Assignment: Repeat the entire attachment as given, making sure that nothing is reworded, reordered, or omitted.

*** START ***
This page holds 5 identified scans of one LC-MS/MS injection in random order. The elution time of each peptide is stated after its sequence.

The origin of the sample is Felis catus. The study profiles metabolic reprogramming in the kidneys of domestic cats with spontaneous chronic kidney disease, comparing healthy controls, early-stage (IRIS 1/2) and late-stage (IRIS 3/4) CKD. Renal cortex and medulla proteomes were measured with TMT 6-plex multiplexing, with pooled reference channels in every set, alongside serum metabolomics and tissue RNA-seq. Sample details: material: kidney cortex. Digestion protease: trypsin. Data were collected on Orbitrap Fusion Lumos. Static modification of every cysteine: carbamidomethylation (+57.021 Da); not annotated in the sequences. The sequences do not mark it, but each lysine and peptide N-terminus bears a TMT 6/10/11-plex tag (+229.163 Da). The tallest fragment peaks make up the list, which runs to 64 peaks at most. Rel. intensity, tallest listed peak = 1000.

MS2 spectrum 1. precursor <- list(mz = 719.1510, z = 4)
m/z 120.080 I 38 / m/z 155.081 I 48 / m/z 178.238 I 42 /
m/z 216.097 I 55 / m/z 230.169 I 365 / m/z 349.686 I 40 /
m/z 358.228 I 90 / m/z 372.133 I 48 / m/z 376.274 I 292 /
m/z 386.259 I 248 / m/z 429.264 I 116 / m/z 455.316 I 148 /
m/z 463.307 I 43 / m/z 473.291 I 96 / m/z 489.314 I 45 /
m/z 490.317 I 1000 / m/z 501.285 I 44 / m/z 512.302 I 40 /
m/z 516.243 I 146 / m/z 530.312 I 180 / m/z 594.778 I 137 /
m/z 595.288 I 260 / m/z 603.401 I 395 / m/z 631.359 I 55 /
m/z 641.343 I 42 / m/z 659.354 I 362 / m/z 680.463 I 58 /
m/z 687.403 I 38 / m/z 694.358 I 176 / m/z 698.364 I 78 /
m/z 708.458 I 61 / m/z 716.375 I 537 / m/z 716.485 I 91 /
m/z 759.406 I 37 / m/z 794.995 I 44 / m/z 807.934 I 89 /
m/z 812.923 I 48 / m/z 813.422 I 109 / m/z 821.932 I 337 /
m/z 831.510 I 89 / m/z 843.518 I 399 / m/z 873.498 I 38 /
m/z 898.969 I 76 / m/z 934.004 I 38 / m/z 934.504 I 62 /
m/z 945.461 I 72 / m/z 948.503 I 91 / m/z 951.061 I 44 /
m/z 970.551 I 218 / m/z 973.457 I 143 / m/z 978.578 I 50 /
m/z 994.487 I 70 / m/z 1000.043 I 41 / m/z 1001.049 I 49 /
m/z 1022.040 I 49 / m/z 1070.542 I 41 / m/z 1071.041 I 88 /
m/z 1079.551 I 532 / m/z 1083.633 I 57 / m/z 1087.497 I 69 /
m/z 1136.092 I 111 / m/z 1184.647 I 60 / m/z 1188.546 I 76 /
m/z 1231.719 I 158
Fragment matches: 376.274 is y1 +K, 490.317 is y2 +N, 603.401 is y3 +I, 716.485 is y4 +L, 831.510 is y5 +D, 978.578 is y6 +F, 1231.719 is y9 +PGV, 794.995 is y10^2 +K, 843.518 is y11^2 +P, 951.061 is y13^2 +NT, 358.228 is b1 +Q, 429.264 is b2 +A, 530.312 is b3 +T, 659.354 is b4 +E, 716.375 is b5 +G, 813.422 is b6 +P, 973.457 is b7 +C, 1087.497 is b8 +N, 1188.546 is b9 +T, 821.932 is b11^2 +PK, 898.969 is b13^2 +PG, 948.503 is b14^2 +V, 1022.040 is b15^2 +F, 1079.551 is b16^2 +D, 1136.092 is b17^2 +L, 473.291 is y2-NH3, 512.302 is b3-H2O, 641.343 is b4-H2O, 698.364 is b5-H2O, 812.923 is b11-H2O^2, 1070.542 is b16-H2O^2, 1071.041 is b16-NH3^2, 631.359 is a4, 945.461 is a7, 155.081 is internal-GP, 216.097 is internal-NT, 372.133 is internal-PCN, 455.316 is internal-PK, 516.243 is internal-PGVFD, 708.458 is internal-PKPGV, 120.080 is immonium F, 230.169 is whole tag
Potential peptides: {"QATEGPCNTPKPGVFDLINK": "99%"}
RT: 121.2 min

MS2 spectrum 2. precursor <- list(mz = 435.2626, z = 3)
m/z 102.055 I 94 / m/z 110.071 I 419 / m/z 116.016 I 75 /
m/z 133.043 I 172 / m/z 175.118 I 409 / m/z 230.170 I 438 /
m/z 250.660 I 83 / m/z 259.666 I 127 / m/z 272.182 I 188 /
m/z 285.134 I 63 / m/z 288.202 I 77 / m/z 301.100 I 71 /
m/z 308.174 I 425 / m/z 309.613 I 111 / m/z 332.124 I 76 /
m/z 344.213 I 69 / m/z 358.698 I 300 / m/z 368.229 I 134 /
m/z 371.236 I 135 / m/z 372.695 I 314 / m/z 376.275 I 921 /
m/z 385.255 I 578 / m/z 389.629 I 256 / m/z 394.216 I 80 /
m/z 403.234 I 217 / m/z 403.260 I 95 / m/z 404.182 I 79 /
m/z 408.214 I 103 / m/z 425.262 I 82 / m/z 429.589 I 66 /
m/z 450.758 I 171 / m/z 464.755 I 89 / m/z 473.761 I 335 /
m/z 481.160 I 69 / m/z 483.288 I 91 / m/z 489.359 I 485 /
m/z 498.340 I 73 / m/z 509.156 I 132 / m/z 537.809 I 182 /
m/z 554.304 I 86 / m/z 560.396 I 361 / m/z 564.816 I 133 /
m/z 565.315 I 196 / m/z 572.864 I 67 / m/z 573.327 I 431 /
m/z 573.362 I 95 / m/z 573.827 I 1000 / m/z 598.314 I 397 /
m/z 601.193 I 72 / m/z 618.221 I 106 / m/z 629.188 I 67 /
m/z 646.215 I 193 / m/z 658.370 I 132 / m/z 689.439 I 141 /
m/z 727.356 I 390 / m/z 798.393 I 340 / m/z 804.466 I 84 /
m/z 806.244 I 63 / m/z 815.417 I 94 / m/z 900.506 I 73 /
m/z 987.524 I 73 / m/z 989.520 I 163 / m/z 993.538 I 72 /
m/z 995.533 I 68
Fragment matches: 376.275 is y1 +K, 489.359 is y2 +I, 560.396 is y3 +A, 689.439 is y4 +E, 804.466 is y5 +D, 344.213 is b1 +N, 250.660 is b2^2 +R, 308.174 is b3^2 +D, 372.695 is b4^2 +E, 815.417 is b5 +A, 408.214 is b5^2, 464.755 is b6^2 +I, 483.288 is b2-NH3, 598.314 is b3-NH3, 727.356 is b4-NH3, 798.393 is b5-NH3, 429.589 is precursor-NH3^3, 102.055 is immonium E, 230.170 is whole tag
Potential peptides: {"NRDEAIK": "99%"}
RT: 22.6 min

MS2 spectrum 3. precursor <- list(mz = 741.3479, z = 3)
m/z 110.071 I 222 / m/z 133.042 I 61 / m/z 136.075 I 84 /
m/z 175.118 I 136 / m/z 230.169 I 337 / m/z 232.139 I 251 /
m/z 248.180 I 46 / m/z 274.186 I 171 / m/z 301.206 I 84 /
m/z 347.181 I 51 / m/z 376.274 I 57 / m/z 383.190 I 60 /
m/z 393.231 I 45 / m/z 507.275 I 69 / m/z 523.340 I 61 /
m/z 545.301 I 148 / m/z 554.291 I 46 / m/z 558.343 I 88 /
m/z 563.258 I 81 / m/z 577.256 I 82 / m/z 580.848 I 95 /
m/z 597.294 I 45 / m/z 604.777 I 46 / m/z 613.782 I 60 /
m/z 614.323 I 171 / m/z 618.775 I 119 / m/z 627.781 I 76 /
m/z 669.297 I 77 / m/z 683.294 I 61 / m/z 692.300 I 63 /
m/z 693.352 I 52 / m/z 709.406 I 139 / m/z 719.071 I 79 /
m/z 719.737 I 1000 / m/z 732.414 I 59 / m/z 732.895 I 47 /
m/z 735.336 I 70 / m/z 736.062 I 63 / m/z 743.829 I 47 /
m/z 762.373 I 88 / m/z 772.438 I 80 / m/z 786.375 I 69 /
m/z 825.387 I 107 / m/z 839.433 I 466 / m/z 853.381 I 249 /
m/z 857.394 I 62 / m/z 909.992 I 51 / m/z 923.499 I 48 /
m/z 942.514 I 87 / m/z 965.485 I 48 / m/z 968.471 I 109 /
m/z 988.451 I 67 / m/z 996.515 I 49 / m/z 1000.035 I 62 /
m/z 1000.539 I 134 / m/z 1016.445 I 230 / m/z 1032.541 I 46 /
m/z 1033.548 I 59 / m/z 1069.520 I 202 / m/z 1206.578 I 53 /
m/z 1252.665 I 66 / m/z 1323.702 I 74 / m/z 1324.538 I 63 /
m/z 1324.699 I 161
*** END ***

This page holds 5 identified scans of one LC-MS/MS injection in random order. The elution time of each peptide is stated after its sequence.

The origin of the sample is Felis catus. The study profiles metabolic reprogramming in the kidneys of domestic cats with spontaneous chronic kidney disease, comparing healthy controls, early-stage (IRIS 1/2) and late-stage (IRIS 3/4) CKD. Renal cortex and medulla proteomes were measured with TMT 6-plex multiplexing, with pooled reference channels in every set, alongside serum metabolomics and tissue RNA-seq. Sample details: material: kidney cortex. Digestion protease: trypsin. Data were collected on Orbitrap Fusion Lumos. Static modification of every cysteine: carbamidomethylation (+57.021 Da); not annotated in the sequences. The sequences do not mark it, but each lysine and peptide N-terminus bears a TMT 6/10/11-plex tag (+229.163 Da). The tallest fragment peaks make up the list, which runs to 64 peaks at most. Rel. intensity, tallest listed peak = 1000.

MS2 spectrum 1. precursor <- list(mz = 719.1510, z = 4)
m/z 120.080 I 38 / m/z 155.081 I 48 / m/z 178.238 I 42 /
m/z 216.097 I 55 / m/z 230.169 I 365 / m/z 349.686 I 40 /
m/z 358.228 I 90 / m/z 372.133 I 48 / m/z 376.274 I 292 /
m/z 386.259 I 248 / m/z 429.264 I 116 / m/z 455.316 I 148 /
m/z 463.307 I 43 / m/z 473.291 I 96 / m/z 489.314 I 45 /
m/z 490.317 I 1000 / m/z 501.285 I 44 / m/z 512.302 I 40 /
m/z 516.243 I 146 / m/z 530.312 I 180 / m/z 594.778 I 137 /
m/z 595.288 I 260 / m/z 603.401 I 395 / m/z 631.359 I 55 /
m/z 641.343 I 42 / m/z 659.354 I 362 / m/z 680.463 I 58 /
m/z 687.403 I 38 / m/z 694.358 I 176 / m/z 698.364 I 78 /
m/z 708.458 I 61 / m/z 716.375 I 537 / m/z 716.485 I 91 /
m/z 759.406 I 37 / m/z 794.995 I 44 / m/z 807.934 I 89 /
m/z 812.923 I 48 / m/z 813.422 I 109 / m/z 821.932 I 337 /
m/z 831.510 I 89 / m/z 843.518 I 399 / m/z 873.498 I 38 /
m/z 898.969 I 76 / m/z 934.004 I 38 / m/z 934.504 I 62 /
m/z 945.461 I 72 / m/z 948.503 I 91 / m/z 951.061 I 44 /
m/z 970.551 I 218 / m/z 973.457 I 143 / m/z 978.578 I 50 /
m/z 994.487 I 70 / m/z 1000.043 I 41 / m/z 1001.049 I 49 /
m/z 1022.040 I 49 / m/z 1070.542 I 41 / m/z 1071.041 I 88 /
m/z 1079.551 I 532 / m/z 1083.633 I 57 / m/z 1087.497 I 69 /
m/z 1136.092 I 111 / m/z 1184.647 I 60 / m/z 1188.546 I 76 /
m/z 1231.719 I 158
Fragment matches: 376.274 is y1 +K, 490.317 is y2 +N, 603.401 is y3 +I, 716.485 is y4 +L, 831.510 is y5 +D, 978.578 is y6 +F, 1231.719 is y9 +PGV, 794.995 is y10^2 +K, 843.518 is y11^2 +P, 951.061 is y13^2 +NT, 358.228 is b1 +Q, 429.264 is b2 +A, 530.312 is b3 +T, 659.354 is b4 +E, 716.375 is b5 +G, 813.422 is b6 +P, 973.457 is b7 +C, 1087.497 is b8 +N, 1188.546 is b9 +T, 821.932 is b11^2 +PK, 898.969 is b13^2 +PG, 948.503 is b14^2 +V, 1022.040 is b15^2 +F, 1079.551 is b16^2 +D, 1136.092 is b17^2 +L, 473.291 is y2-NH3, 512.302 is b3-H2O, 641.343 is b4-H2O, 698.364 is b5-H2O, 812.923 is b11-H2O^2, 1070.542 is b16-H2O^2, 1071.041 is b16-NH3^2, 631.359 is a4, 945.461 is a7, 155.081 is internal-GP, 216.097 is internal-NT, 372.133 is internal-PCN, 455.316 is internal-PK, 516.243 is internal-PGVFD, 708.458 is internal-PKPGV, 120.080 is immonium F, 230.169 is whole tag
Potential peptides: {"QATEGPCNTPKPGVFDLINK": "99%"}
RT: 121.2 min

MS2 spectrum 2. precursor <- list(mz = 435.2626, z = 3)
m/z 102.055 I 94 / m/z 110.071 I 419 / m/z 116.016 I 75 /
m/z 133.043 I 172 / m/z 175.118 I 409 / m/z 230.170 I 438 /
m/z 250.660 I 83 / m/z 259.666 I 127 / m/z 272.182 I 188 /
m/z 285.134 I 63 / m/z 288.202 I 77 / m/z 301.100 I 71 /
m/z 308.174 I 425 / m/z 309.613 I 111 / m/z 332.124 I 76 /
m/z 344.213 I 69 / m/z 358.698 I 300 / m/z 368.229 I 134 /
m/z 371.236 I 135 / m/z 372.695 I 314 / m/z 376.275 I 921 /
m/z 385.255 I 578 / m/z 389.629 I 256 / m/z 394.216 I 80 /
m/z 403.234 I 217 / m/z 403.260 I 95 / m/z 404.182 I 79 /
m/z 408.214 I 103 / m/z 425.262 I 82 / m/z 429.589 I 66 /
m/z 450.758 I 171 / m/z 464.755 I 89 / m/z 473.761 I 335 /
m/z 481.160 I 69 / m/z 483.288 I 91 / m/z 489.359 I 485 /
m/z 498.340 I 73 / m/z 509.156 I 132 / m/z 537.809 I 182 /
m/z 554.304 I 86 / m/z 560.396 I 361 / m/z 564.816 I 133 /
m/z 565.315 I 196 / m/z 572.864 I 67 / m/z 573.327 I 431 /
m/z 573.362 I 95 / m/z 573.827 I 1000 / m/z 598.314 I 397 /
m/z 601.193 I 72 / m/z 618.221 I 106 / m/z 629.188 I 67 /
m/z 646.215 I 193 / m/z 658.370 I 132 / m/z 689.439 I 141 /
m/z 727.356 I 390 / m/z 798.393 I 340 / m/z 804.466 I 84 /
m/z 806.244 I 63 / m/z 815.417 I 94 / m/z 900.506 I 73 /
m/z 987.524 I 73 / m/z 989.520 I 163 / m/z 993.538 I 72 /
m/z 995.533 I 68
Fragment matches: 376.275 is y1 +K, 489.359 is y2 +I, 560.396 is y3 +A, 689.439 is y4 +E, 804.466 is y5 +D, 344.213 is b1 +N, 250.660 is b2^2 +R, 308.174 is b3^2 +D, 372.695 is b4^2 +E, 815.417 is b5 +A, 408.214 is b5^2, 464.755 is b6^2 +I, 483.288 is b2-NH3, 598.314 is b3-NH3, 727.356 is b4-NH3, 798.393 is b5-NH3, 429.589 is precursor-NH3^3, 102.055 is immonium E, 230.170 is whole tag
Potential peptides: {"NRDEAIK": "99%"}
RT: 22.6 min

MS2 spectrum 3. precursor <- list(mz = 741.3479, z = 3)
m/z 110.071 I 222 / m/z 133.042 I 61 / m/z 136.075 I 84 /
m/z 175.118 I 136 / m/z 230.169 I 337 / m/z 232.139 I 251 /
m/z 248.180 I 46 / m/z 274.186 I 171 / m/z 301.206 I 84 /
m/z 347.181 I 51 / m/z 376.274 I 57 / m/z 383.190 I 60 /
m/z 393.231 I 45 / m/z 507.275 I 69 / m/z 523.340 I 61 /
m/z 545.301 I 148 / m/z 554.291 I 46 / m/z 558.343 I 88 /
m/z 563.258 I 81 / m/z 577.256 I 82 / m/z 580.848 I 95 /
m/z 597.294 I 45 / m/z 604.777 I 46 / m/z 613.782 I 60 /
m/z 614.323 I 171 / m/z 618.775 I 119 / m/z 627.781 I 76 /
m/z 669.297 I 77 / m/z 683.294 I 61 / m/z 692.300 I 63 /
m/z 693.352 I 52 / m/z 709.406 I 139 / m/z 719.071 I 79 /
m/z 719.737 I 1000 / m/z 732.414 I 59 / m/z 732.895 I 47 /
m/z 735.336 I 70 / m/z 736.062 I 63 / m/z 743.829 I 47 /
m/z 762.373 I 88 / m/z 772.438 I 80 / m/z 786.375 I 69 /
m/z 825.387 I 107 / m/z 839.433 I 466 / m/z 853.381 I 249 /
m/z 857.394 I 62 / m/z 909.992 I 51 / m/z 923.499 I 48 /
m/z 942.514 I 87 / m/z 965.485 I 48 / m/z 968.471 I 109 /
m/z 988.451 I 67 / m/z 996.515 I 49 / m/z 1000.035 I 62 /
m/z 1000.539 I 134 / m/z 1016.445 I 230 / m/z 1032.541 I 46 /
m/z 1033.548 I 59 / m/z 1069.520 I 202 / m/z 1206.578 I 53 /
m/z 1252.665 I 66 / m/z 1323.702 I 74 / m/z 1324.538 I 63 /
m/z 1324.699 I 161